A note from the editor: This is a guest post by Peter Drew, a street artist originally from Adelaide, Australia.
Although Adelaide’s urban art scene is the underdog to Melbourne, its larger and louder interstate cousin, recent years and new blood have seen Adelaide catching up to Melbourne’s lead. Oi You: Urban Art Festival marks a high point for Adelaide as a private collection of 70 works by ‘the worlds urban art megastars’ visits the city, on view now at the Adelaide Festival Centre through June 2nd.
As crowds flock to the glamour and safety of ‘street art’ in a state gallery, Adelaide’s artists are using the exhibition as a catalyst for painting new walls. In addition to Anthony Lister, Rone and Beastman, local artists Kab 101, Jayson Fox, Vans the Omega, Fredrock, Seb Humphreys, Gary Seaman, Shane Cook and Store are contributing to the +12 murals going up across the city. Organised by Matt Stuckey, this aspect of the festival couldn’t have happened a few years ago. “We actually ended up with more walls than resources to paint them this time” says Matt.
Graffiti first hit Adelaide in the mid 80s and its tradition’s continues with most of the artists involved in the Oi You festival. After trying to eradicate graffiti for years The Adelaide City Council now seems to think that street art is the solution to their problem. According to Adelaide’s Mayor: “it’s frustrating that we spend more cleaning up ugly vandalism and graffiti than we do investing in street art…young artists could be tapping into an opportunity that’s going to bring the city to life.”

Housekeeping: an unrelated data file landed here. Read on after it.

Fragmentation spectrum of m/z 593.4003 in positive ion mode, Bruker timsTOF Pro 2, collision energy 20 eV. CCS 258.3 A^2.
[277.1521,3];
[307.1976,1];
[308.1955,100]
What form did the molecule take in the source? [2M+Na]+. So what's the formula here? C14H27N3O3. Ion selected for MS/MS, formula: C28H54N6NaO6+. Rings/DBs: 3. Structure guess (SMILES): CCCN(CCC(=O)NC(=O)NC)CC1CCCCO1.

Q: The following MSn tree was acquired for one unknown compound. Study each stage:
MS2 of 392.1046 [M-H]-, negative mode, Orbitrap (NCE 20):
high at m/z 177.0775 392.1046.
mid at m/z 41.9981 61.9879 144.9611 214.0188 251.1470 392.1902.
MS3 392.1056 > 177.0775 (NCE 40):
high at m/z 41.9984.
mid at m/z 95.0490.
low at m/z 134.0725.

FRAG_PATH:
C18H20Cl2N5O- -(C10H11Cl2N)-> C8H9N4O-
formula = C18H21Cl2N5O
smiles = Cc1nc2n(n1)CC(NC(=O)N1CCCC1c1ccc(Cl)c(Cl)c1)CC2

While conservative minds still perceive street art as the cure to graffiti, those who actually make street art realise its ability to cure conservative perceptions. Aside from all the commissioned murals happening in Adelaide there’s also more illegal work by the same artists. With so much happening on the street why would anyone go to a gallery? Because, for some people, that’s always going to be the first step.
Festivals like Oi You that use the big names of street art to pull in a broad audience can achieve something important. When that audience is shown how graffiti forms the backbone of the entire counter culture they start to turn against those who want to eradicate ‘ugly vandalism’. In a city like Adelaide where conservative minds still hold sway, this past week has done a lot to change the game.
Photos by John Goodridge